Monitor vital signs and pulse oximetry at least every 4 hours and more often as needed to evaluate the patient's response to treatment. Continue physical assessments at least once per shift and pay attention to any identified sites of infection, such as a central venous catheter site or the genitourinary tract if a urinary tract infection is diagnosed. However, many patients with cancer who develop febrile neutropenia don't have an identifiable source of infection, so the condition is considered fever of unknown origin.5
If an infection source is identified, your patient's antibiotic therapy will be modified to target the specific pathogen. The patient will continue receiving antibiotics depending on the identified source, the recovery of the neutrophil count to a non-neutropenic level, resolution of the fever, and the return of hemodynamic stability.
If the patient will continue I.V. antibiotic therapy after discharge, arrange for a consult with a home infusion practice. An infectious disease consultation may be indicated if the patient has a complicated disease process, such as acute leukemia with febrile neutropenia.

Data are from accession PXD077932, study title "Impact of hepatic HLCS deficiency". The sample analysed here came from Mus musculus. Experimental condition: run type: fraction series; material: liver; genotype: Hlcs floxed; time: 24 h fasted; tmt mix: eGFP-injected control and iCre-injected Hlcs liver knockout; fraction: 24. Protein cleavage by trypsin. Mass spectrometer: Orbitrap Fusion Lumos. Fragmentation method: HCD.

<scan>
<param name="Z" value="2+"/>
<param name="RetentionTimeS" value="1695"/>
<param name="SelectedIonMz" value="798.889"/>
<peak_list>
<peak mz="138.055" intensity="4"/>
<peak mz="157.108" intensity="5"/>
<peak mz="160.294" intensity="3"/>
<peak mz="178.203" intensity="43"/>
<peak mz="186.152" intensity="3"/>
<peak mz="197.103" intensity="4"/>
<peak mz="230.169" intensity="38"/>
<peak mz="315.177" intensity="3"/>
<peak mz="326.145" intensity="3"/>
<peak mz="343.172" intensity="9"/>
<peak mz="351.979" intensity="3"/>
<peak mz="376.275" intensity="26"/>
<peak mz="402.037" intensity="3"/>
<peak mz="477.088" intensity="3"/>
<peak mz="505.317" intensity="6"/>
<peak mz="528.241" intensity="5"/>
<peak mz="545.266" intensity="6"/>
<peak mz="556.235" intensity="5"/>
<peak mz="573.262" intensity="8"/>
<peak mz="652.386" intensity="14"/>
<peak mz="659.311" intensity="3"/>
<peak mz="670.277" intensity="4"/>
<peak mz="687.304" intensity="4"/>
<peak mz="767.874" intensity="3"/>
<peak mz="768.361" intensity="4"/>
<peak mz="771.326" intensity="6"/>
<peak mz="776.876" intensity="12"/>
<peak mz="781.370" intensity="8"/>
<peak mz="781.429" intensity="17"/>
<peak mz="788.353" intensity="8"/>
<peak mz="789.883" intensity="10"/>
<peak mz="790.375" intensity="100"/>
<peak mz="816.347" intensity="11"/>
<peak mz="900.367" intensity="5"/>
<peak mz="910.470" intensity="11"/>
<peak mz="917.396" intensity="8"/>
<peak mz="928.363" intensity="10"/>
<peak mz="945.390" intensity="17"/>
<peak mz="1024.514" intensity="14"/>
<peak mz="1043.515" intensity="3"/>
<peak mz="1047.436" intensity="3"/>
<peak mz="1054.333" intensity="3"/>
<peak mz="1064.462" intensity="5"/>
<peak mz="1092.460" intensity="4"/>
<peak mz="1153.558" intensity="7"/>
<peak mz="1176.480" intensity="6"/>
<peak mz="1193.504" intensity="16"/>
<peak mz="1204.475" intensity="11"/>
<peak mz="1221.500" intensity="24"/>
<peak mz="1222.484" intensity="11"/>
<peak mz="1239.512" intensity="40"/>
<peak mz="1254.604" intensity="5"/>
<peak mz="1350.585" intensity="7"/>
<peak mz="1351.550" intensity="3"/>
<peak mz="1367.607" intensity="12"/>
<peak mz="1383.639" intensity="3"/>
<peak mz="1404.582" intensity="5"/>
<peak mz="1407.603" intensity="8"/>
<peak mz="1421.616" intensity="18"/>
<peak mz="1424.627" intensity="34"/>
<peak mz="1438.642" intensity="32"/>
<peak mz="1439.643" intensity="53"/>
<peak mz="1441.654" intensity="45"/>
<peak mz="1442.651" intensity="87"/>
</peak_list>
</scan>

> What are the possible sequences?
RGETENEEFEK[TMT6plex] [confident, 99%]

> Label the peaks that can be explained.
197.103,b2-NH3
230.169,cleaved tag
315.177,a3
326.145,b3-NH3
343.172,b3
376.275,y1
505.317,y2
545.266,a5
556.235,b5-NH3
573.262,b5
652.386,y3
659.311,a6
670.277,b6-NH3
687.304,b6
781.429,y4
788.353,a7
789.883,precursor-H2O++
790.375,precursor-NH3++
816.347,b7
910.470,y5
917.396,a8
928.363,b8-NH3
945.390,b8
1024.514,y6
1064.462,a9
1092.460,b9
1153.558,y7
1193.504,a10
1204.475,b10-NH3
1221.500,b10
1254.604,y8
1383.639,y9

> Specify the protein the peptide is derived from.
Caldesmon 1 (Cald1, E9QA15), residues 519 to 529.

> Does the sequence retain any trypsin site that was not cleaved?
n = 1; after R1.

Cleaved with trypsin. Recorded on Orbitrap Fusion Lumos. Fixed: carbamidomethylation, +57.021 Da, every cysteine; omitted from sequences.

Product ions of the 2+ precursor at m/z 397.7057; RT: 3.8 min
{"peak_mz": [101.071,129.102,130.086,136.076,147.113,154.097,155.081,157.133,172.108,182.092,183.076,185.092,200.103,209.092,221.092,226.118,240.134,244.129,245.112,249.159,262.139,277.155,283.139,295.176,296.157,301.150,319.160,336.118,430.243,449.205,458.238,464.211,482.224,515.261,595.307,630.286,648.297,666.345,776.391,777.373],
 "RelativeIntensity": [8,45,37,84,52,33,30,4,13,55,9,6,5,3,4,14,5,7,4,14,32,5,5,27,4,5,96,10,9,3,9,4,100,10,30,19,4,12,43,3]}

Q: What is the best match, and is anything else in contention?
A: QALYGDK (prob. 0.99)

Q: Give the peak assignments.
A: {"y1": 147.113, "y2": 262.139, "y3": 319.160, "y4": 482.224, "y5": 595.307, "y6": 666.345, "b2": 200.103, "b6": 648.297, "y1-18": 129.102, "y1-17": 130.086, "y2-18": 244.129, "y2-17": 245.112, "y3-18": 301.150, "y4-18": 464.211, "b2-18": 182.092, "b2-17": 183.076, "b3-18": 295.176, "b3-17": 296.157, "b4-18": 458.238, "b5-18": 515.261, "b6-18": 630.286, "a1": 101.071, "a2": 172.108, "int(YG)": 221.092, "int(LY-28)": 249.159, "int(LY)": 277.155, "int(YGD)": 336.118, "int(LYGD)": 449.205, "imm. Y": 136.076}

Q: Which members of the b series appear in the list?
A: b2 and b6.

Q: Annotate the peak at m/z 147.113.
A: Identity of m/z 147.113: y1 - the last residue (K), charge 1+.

Your patient may have more than one febrile episode while neutropenic. If fever recurs, notify the healthcare provider, who may prescribe additional cultures and diagnostic studies along with additional or different antibiotics. The longer the patient is neutropenic, the greater the risk of additional bacterial, fungal, and viral infections, so continue to monitor the patient closely. For many patients, febrile neutropenia will result in treatment delays and also, in some patients, dose reductions.
While the patient is hospitalized, ensure optimal infection control practices.6 These include screening visitors for infectious diseases such as seasonal influenza.1
Follow appropriate care bundles designed to minimize infection risk, such as the central line bundle recommended by the Institute for Healthcare Improvement (IHI), according to facility policy. A care bundle is a group of interventions that, when consistently applied together, significantly improves outcomes. The IHI's central line bundle includes hand hygiene, maximal barrier precautions, chlorhexidine skin antisepsis, optimal catheter site selection, daily review of line necessity, and prompt removal of unnecessary lines.7 Monitor the patient for development of antibiotic-associated diarrhea and send stool specimens to test for Clostridium difficile toxin as indicated.
The IDSA guidelines contain specific environmental precautions to reduce the risk of infection.1
* Perform meticulous hand hygiene, which is the most effective method of reducing healthcare-associated infections.